Just how much of a role did the neocons in the White House play in the decision to invade Iraq? According to Robert Kagan, not much. For him, the idealistic vision of America playing a leading role in world affairs by exporting democracy is an ideological mantra that has been with the country since its inception. By generalizing just about every war in American history within this context, Kagan disingenuously shifts the blame from the specific policies of the Bush administration and toward a more nebulous idea of a national ‘spirit,’ if you will: “The expansive, moralistic, militaristic tradition in American foreign policy is the hearty offspring of this marriage between Americans’ driving ambitions and their overpowering sense of righteousness.”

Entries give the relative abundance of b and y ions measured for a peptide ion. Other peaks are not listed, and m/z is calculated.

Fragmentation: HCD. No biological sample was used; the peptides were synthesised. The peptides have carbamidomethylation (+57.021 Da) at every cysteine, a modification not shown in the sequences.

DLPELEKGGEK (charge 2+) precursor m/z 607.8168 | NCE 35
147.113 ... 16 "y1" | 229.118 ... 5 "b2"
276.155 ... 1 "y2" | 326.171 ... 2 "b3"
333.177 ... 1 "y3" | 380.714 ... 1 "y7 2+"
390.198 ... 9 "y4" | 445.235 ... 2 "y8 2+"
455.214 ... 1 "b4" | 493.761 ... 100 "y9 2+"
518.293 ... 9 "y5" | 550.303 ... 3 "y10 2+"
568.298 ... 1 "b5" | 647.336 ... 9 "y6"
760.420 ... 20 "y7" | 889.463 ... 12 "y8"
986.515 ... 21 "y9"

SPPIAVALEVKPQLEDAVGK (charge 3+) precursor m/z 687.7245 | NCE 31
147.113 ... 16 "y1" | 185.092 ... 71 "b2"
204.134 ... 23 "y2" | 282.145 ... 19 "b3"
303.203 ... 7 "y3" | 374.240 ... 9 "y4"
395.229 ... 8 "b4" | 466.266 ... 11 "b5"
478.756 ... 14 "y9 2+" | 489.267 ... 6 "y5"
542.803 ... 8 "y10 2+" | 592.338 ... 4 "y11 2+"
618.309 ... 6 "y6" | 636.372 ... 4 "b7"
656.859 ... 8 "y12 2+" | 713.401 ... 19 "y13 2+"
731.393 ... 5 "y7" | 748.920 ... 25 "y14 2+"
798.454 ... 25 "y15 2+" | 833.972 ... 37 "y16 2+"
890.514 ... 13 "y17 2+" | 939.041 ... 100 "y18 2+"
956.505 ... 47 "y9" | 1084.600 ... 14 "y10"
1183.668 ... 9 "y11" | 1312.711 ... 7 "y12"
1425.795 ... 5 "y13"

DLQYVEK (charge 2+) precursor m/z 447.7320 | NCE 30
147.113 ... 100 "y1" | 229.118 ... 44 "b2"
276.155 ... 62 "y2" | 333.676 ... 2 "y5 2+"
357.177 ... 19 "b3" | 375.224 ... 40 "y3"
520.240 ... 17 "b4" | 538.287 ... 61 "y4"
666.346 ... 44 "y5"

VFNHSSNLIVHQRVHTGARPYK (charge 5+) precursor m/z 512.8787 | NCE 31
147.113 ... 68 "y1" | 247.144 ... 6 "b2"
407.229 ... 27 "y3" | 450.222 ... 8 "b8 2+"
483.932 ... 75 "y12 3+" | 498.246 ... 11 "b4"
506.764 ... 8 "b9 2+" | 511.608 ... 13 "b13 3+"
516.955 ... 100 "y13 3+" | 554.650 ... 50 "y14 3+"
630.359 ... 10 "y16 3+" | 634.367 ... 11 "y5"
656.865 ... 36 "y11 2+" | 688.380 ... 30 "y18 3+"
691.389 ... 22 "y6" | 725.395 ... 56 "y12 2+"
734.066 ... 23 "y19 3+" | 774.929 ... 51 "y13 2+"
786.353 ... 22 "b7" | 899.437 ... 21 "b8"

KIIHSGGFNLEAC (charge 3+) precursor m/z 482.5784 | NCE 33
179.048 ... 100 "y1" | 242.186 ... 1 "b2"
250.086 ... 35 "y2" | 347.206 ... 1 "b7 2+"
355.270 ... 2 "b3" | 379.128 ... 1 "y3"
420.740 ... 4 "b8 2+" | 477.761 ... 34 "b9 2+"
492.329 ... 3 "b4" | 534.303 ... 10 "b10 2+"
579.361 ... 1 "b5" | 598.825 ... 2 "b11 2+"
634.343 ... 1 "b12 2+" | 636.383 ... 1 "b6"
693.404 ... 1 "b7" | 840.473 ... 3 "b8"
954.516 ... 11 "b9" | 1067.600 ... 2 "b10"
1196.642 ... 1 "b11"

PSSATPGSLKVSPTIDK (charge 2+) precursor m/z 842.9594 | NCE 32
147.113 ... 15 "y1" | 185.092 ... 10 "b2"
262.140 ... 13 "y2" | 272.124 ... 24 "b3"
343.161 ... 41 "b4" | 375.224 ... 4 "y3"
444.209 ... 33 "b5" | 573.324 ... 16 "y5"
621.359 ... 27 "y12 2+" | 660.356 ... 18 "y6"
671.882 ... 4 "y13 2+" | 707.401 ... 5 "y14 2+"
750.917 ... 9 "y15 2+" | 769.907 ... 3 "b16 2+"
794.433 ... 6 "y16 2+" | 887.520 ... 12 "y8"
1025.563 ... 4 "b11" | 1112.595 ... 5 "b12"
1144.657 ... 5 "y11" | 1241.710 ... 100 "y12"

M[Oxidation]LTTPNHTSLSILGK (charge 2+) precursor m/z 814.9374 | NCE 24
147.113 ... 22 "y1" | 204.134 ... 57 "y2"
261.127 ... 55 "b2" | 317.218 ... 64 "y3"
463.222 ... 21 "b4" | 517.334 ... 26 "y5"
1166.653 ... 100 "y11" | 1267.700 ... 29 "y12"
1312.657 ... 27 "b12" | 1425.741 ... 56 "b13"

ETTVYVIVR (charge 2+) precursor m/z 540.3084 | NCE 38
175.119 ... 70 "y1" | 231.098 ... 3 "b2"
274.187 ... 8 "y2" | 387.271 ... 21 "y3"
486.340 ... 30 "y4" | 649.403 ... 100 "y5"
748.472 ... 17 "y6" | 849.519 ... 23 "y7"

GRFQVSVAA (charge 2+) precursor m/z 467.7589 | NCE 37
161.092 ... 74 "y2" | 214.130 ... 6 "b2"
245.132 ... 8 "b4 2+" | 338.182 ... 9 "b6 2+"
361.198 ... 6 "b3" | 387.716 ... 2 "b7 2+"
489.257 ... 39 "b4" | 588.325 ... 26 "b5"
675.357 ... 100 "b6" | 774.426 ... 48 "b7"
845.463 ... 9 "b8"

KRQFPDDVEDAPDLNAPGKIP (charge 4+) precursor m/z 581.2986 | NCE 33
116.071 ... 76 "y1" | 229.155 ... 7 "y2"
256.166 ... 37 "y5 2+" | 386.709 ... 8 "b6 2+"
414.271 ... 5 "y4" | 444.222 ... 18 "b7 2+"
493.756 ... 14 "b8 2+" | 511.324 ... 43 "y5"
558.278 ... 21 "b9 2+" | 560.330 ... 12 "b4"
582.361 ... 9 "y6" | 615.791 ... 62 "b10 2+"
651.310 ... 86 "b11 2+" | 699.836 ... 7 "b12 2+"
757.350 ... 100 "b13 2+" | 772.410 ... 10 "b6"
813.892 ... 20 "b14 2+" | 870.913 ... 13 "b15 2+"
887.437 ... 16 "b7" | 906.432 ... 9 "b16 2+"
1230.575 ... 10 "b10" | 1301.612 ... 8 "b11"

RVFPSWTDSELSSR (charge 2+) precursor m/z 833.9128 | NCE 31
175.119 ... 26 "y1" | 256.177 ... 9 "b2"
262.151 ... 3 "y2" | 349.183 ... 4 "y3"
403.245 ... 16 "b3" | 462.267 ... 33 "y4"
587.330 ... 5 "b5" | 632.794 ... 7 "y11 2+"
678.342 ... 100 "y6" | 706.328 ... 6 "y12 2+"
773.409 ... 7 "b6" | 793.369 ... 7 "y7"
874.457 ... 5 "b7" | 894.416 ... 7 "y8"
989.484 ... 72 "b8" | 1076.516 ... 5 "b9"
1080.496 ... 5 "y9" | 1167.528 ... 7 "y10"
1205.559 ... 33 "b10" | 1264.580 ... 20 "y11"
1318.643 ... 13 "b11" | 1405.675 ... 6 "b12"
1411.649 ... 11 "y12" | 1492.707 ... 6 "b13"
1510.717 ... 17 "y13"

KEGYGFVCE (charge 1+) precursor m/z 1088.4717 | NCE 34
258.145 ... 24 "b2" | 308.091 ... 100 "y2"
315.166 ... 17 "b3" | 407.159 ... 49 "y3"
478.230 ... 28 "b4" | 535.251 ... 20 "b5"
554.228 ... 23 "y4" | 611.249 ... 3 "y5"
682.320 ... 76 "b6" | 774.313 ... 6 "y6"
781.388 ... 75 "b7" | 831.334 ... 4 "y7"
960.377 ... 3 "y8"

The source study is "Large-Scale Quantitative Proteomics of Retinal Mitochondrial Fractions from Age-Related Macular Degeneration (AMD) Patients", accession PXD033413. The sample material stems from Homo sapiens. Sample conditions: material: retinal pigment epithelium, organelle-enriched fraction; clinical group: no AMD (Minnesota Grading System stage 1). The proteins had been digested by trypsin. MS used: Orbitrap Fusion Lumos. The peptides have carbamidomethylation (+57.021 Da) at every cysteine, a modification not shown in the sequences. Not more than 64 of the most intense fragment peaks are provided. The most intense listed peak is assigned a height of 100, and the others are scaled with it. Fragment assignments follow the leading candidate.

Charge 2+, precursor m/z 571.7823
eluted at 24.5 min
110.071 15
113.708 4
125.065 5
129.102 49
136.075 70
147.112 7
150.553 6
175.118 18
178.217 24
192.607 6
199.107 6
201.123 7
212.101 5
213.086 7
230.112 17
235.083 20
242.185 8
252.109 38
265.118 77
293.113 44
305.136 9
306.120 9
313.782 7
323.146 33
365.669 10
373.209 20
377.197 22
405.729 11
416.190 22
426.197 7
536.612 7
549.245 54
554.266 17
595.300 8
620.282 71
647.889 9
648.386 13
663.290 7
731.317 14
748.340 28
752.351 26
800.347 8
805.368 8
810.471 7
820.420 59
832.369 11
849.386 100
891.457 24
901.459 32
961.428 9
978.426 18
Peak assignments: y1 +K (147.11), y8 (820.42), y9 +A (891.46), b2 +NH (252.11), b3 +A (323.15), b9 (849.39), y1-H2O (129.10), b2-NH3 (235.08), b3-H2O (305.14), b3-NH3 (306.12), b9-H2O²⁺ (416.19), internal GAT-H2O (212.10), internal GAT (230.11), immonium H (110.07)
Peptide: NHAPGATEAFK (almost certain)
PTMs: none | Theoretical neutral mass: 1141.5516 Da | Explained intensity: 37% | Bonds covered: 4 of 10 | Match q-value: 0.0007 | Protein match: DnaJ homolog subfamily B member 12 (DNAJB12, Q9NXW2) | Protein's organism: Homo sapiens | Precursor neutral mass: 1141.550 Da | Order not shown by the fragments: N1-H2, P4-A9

I think Kagan does touch upon an important historical point about how often the U.S. has involved itself in a conflict with another country, even during the ‘isolationist’ years of the late nineteenth and early twentieth centuries. As he points out, the rationalization for these wars almost always involved a theme of spreading liberty against despotism. But does this alone mean that neoconservatism is just a typical offshoot of a far greater ideological movement? Perhaps there is a connection indeed. But attempting to explain 230+ years of foreign policy maneuvering by alluding to a strong national idealism risks blurring the lines between the specific reasons for why each conflict happened. That leads to claims that “a doctrine that precluded war with Iraq would also likely preclude going to war over Kosovo,” overlooking that the two wars might have been justified in a similar manner but had very different strategic and geopolitical implications.